Gulf’s complexity and resilience seen in studies of oil spill

April 13, 2011 - 0:0

In the year since the wellhead beneath the Deepwater Horizon rig began spewing rust-colored crude into the northern Gulf of Mexico, scientists have been working frantically to figure out what environmental harm really came of the largest oil spill in American history.

What has emerged in studies so far is not a final tally of damage, but a new window on the complexities of the gulf, and the vulnerabilities and capacities of biological systems in the face of environmental insults.
There is no doubt that gulf water, wildlife and wetlands sustained injury when, beginning on April 20 last year, some 4.9 million barrels of oil and 1.84 million gallons of dispersants poured into the waters off Louisiana. But the ecosystem was not passive in the face of this assault.
The gulf, which experiences a natural seepage of millions of gallons of oil a year, had the innate capacity to digest some of crude and the methane gas mixed with it. Almost as soon as the well was capped, the deep became cleaner to the eye. By the same token, dozens of miles of marsh still remain blackened by heavy oil, government crews are still grooming away tar balls that wash up ceaselessly on beaches and traces of the dispersants are still found floating in the currents.
Biologists are nervously monitoring as yet unexplained dolphin strandings this year, trying to come up with a realistic count of birds and mammals killed during the spill and working to understand what happens when the gulf floor is covered with the remains of oil-eating bacteria. “It is really kind of hard to get a grasp of the big picture, and it is not for a lack of trying,” said Christopher Reddy, a senior scientist at the Woods Hole Oceanographic Institution who studies long-term consequences of oil spills.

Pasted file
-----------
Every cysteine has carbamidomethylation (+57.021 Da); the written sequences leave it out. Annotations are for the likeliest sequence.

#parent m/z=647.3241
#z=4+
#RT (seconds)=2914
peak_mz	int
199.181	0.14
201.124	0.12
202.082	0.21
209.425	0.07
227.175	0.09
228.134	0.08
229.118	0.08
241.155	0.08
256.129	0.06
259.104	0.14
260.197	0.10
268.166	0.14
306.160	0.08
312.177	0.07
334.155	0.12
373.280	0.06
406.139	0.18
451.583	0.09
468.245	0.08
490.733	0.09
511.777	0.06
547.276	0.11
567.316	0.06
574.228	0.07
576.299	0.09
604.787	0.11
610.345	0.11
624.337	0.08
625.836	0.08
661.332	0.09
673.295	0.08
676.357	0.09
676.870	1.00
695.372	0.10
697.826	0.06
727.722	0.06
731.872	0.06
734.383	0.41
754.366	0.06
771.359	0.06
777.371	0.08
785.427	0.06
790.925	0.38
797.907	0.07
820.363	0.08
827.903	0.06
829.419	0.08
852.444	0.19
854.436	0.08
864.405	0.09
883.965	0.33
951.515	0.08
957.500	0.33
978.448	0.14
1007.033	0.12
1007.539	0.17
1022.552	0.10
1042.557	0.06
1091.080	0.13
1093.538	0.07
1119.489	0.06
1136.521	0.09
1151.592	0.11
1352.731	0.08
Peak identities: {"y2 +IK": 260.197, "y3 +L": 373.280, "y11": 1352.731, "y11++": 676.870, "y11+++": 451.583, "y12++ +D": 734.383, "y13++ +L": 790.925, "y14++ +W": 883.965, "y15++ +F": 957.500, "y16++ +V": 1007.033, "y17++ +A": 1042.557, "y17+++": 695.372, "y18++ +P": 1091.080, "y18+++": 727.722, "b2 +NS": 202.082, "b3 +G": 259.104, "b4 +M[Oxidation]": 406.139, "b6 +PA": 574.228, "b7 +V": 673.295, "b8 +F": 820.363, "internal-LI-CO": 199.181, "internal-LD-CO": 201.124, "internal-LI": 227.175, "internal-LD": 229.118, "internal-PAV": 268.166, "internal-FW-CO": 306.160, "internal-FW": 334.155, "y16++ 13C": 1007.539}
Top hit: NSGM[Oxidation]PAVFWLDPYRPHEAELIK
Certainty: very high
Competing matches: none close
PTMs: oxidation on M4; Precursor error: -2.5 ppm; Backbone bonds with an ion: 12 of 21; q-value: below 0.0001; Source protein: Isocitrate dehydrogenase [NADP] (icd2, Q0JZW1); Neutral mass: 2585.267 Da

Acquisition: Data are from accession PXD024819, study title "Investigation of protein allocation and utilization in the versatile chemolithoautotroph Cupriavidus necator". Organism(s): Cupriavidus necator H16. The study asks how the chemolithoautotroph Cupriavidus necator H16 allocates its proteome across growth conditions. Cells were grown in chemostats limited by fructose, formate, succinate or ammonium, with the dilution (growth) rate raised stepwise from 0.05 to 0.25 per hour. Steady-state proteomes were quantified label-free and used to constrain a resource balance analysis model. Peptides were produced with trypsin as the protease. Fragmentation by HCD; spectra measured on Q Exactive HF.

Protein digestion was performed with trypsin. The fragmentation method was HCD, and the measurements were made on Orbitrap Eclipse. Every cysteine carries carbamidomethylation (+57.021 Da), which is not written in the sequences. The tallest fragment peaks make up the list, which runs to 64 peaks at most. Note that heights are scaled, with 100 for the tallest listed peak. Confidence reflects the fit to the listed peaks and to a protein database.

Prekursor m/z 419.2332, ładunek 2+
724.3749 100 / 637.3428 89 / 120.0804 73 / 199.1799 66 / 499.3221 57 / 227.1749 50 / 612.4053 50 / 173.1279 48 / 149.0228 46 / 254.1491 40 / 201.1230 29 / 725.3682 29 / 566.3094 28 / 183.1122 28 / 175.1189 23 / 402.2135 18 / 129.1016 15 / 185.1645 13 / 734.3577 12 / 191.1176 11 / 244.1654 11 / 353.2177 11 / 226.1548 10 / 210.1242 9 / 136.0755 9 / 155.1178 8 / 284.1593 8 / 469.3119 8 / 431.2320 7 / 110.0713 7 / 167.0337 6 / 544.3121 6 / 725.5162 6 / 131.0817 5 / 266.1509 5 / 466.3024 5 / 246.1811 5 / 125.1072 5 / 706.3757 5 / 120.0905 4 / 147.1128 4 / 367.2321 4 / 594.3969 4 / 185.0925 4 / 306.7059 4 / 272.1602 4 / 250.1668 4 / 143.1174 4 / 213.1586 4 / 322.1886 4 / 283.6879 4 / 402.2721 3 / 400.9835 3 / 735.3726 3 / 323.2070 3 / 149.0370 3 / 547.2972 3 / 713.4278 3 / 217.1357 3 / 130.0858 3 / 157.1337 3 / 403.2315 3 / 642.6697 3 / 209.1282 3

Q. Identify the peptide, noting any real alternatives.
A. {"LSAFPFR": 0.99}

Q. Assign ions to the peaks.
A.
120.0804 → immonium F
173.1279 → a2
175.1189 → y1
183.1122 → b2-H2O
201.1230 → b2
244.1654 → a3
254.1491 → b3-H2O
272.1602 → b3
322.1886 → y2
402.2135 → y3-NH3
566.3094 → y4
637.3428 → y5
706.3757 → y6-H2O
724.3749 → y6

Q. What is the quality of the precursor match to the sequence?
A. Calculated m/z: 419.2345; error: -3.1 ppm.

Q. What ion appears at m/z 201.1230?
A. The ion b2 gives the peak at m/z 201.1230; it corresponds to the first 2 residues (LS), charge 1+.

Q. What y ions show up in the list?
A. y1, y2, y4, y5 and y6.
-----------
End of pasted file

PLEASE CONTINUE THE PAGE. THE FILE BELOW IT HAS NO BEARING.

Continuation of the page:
“Hundreds of scientists are working day and night trying to carve out a piece of that giant puzzle, but it is an entire region and it is complicated.”
How the regional ecosystem has responded, its strengths and weaknesses, will keep scientists busy analyzing data for years and help them in understanding the effects of environmental disasters.
After an oil spill, the government is responsible for toting up the ecological damages in something called a Natural Resource Damage Assessment. The document, which requires battalions of researchers, makes the case for damages that the companies responsible for the spill should pay to restore the ecosystem to its pre-spill health. The companies hire their own teams of assessors, who might paint a very different picture. The two sides settle or go to court.
At of the end of January, the government said its scientists alone had taken 35,000 images, walked more than 4,000 miles of shoreline and culled more than 40,000 samples of water, sediment and tissue.
The scientists are also testing how to estimate what they can’t count precisely, like animal deaths. One group of evaluators is scattering bird carcasses offshore and measuring how many sink and how many wash ashore. Those numbers will be used to calculate how many birds may have died in addition to the ones that were found and counted.
(Source: The New York Times)